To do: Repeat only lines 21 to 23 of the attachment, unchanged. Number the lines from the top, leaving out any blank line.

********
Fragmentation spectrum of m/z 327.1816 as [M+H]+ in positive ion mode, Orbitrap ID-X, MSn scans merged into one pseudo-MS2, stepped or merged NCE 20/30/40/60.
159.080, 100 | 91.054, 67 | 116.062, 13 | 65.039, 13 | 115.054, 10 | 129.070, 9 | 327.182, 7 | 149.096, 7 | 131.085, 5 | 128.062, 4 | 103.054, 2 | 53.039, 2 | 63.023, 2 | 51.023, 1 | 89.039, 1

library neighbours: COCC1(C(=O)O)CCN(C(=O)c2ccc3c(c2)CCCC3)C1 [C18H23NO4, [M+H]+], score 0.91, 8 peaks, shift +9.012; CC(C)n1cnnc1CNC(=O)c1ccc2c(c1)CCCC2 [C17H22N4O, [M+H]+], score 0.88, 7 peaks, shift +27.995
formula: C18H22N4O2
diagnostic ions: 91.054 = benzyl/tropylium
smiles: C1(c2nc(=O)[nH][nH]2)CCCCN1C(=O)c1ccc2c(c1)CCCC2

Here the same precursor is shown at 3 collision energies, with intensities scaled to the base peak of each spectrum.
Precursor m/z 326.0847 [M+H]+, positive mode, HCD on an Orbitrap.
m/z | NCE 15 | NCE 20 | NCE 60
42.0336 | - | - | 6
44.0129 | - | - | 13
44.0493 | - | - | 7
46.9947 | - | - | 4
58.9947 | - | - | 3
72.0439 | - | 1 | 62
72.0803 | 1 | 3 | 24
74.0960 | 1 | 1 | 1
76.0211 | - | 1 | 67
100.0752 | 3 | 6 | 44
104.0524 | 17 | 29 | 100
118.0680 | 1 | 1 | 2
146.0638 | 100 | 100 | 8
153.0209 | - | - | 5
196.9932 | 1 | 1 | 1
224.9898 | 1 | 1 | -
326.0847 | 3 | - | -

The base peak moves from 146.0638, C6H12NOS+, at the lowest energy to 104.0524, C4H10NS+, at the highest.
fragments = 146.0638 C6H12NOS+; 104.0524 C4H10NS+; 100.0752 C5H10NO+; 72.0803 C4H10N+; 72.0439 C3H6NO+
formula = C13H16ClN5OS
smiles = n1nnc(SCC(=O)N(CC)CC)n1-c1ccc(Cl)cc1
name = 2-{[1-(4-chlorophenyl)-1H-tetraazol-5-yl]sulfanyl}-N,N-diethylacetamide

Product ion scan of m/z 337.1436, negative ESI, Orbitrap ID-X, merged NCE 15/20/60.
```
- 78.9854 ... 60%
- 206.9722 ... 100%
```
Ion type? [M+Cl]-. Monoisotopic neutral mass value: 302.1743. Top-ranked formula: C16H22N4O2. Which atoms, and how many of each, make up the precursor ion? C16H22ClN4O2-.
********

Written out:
118.0680 | 1 | 1 | 2
146.0638 | 100 | 100 | 8
153.0209 | - | - | 5